Kitchen stove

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A wood burning iron stove
A stove at Holzwarth Ranch National Historic Site in Rocky Mountain National Park, Colorado

A kitchen stove, usually called a stove (especially but not only in US English[1]), range, cooker, or oven[2] is a kitchen appliance designed for the purpose of cooking food. Kitchen stoves rely on the application of direct heat for the cooking process and may also contain an oven, used for baking.

In the industrialized world, as stoves replaced open fires and braziers as a source of more efficient and reliable heating, models were developed that could also be used for cooking, and these came to be known as kitchen stoves.[3] When homes began to be heated with central heating systems, there was less need for an appliance that served as both heat source and cooker and stand-alone cookers replaced them. Cooker and stove are often used interchangeably.

The fuel-burning stove is the most basic design of kitchen stove. In the developing world, such stoves are still the most common cooking appliances and new, more fuel efficient and environmentally sound biomass cook stoves are being developed for use there. Modern kitchen stoves may use alternative methods for heating food. Natural gas and electric stoves are the most common today in western countries. Both are equally effective and safe, and the choice between the two is largely a matter of personal preference and pre-existing utility outlets: if a house has no gas supply, adding one just to be able to run a gas stove is an expensive endeavor. In particular, professional chefs often prefer gas cooktops, for they allow them to control the heat more finely and more quickly. On the other hand, some chefs often prefer electric ovens because they tend to heat food more evenly. According to EnergyGuide labels on appliances sold in the U.S. and EnerGuide labels in Canada, natural-gas-fueled appliances are more cost-efficient for the duration of their life. Today's major brands offer both gas and electric stoves, and many also offer dual-fuel stoves combining gas cooktops and electric ovens.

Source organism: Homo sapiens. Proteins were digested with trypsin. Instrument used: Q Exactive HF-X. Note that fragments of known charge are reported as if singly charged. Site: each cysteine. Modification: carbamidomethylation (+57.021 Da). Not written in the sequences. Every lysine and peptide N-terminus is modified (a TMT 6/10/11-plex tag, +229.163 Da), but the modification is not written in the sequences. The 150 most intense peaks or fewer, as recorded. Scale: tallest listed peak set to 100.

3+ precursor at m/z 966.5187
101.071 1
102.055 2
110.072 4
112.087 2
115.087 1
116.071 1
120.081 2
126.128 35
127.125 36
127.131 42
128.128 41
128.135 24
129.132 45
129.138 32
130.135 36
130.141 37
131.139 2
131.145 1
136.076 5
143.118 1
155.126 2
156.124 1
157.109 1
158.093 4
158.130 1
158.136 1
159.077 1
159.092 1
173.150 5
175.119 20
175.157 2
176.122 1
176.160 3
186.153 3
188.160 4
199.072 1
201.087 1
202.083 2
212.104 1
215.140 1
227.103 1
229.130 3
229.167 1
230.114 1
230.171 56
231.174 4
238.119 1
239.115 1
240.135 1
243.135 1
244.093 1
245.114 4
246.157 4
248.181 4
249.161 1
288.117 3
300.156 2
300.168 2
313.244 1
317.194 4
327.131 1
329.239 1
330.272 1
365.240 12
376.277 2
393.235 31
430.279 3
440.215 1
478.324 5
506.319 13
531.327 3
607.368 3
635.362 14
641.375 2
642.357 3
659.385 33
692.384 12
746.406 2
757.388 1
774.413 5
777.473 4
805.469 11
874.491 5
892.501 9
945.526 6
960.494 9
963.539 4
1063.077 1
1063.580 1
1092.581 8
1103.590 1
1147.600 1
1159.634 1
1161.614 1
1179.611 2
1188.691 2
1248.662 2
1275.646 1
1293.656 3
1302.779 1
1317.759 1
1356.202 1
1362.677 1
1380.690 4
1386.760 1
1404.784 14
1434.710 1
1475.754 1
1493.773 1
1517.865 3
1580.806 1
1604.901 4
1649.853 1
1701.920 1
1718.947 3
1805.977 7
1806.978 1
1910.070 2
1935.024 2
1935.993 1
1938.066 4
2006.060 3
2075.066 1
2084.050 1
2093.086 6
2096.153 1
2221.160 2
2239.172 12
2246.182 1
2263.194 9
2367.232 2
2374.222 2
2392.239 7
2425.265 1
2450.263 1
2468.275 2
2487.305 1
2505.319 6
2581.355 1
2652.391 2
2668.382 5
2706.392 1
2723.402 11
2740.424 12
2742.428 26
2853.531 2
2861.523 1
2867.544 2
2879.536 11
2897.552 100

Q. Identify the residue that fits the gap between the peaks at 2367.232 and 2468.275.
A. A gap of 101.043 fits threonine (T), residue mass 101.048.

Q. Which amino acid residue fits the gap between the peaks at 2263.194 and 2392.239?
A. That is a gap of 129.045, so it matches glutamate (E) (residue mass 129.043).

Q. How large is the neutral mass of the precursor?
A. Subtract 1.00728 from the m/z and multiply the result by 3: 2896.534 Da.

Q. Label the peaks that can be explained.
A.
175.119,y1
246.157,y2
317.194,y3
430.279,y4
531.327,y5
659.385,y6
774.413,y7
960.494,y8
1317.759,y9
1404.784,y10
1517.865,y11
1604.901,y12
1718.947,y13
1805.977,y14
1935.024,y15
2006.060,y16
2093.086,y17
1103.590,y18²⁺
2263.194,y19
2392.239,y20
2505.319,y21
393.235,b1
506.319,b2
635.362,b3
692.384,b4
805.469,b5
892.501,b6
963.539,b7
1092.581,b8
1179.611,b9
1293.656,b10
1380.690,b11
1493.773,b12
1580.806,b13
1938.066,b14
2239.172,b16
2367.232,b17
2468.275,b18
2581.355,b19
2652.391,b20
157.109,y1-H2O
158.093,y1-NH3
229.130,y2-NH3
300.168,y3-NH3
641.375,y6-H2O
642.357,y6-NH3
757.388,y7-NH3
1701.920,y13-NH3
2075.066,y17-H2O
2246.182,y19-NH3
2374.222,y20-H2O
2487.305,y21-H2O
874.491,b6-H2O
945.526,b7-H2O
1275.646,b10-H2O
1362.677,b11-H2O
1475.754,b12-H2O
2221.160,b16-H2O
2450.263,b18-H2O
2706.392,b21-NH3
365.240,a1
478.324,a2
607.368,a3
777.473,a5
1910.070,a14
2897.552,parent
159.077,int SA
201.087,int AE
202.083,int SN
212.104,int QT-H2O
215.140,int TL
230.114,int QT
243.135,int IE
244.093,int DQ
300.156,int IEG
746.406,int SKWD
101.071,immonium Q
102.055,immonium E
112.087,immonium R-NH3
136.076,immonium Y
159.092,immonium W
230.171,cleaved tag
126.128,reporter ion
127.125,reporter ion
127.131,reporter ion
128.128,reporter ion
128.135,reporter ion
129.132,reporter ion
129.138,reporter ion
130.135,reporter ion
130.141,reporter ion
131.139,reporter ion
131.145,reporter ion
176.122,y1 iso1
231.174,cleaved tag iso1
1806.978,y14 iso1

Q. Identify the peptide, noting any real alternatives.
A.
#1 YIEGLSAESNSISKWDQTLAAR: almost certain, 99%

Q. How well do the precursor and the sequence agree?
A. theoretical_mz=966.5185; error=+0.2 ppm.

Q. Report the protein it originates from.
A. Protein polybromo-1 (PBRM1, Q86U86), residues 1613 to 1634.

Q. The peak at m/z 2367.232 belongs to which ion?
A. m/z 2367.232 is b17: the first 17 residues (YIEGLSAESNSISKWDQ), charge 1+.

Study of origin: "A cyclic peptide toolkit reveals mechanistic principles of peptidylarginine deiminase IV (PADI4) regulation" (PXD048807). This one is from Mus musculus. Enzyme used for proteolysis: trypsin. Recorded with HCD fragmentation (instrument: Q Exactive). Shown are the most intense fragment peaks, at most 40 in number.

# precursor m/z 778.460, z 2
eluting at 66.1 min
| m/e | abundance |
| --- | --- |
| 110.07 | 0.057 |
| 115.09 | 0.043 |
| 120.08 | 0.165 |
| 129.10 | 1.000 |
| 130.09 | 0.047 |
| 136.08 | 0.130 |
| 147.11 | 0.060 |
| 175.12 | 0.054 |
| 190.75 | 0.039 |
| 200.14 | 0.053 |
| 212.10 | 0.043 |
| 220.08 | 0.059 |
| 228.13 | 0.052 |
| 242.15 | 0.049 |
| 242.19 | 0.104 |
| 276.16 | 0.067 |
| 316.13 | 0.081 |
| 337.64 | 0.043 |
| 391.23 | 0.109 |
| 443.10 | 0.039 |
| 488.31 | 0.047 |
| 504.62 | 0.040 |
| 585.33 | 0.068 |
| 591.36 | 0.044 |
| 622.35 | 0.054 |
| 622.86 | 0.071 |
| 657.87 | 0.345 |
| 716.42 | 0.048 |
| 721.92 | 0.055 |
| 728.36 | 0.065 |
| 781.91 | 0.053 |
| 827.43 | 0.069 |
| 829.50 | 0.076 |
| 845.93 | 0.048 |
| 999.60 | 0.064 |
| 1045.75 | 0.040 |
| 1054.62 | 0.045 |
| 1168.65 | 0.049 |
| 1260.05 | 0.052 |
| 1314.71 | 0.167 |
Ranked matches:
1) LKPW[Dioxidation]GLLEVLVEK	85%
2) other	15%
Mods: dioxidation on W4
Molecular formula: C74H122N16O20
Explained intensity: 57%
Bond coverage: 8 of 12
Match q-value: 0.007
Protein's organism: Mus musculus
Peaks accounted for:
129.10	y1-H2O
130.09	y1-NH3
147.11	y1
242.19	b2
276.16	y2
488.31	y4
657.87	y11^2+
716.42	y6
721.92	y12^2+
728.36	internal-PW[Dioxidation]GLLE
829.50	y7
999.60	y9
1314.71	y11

Modern kitchen stoves have both burners on the top (also known as the cooktop or stovetop in American English and as the hob in British English) as well as an oven. A cooktop can refer to the top of a stove or burners built into a countertop. Many newer cooktops are made of glass-ceramic. A drop-in range has both burners on the top and an oven and hangs from a cutout in the countertop (that is, it cannot be installed free-standing on its own). Most modern stoves come in a unit with built-in extractor hoods.

Early and non-industrial kitchen stoves[edit]

The 18th-century Japanese merchant's kitchen, Kamado (Hezzui) made of copper (Fukagawa Edo Museum)

As of the early twenty-first century, nearly half of the people in the world burn biomass (wood, charcoal, crop residues, and dung) and coal in rudimentary cookstoves or open fires to cook their food. [1]

Chinese, Korean, and Japanese civilizations had discovered the principle of the closed stove much earlier than the West.[citation needed] Already from the Chinese Qin Dynasty (221 BC–206/207 BC), clay stoves that enclosed the fire completely are known, and a similar design known as kamado (かまど) appeared in the Kofun period (3rd–6th century) in Japan. These stoves were fired by wood or charcoal through a hole in the front. In both designs, pots were placed over or hung into holes at the top of the knee-high construction. Raised kamados were developed in Japan during the Edo period (1603–1867).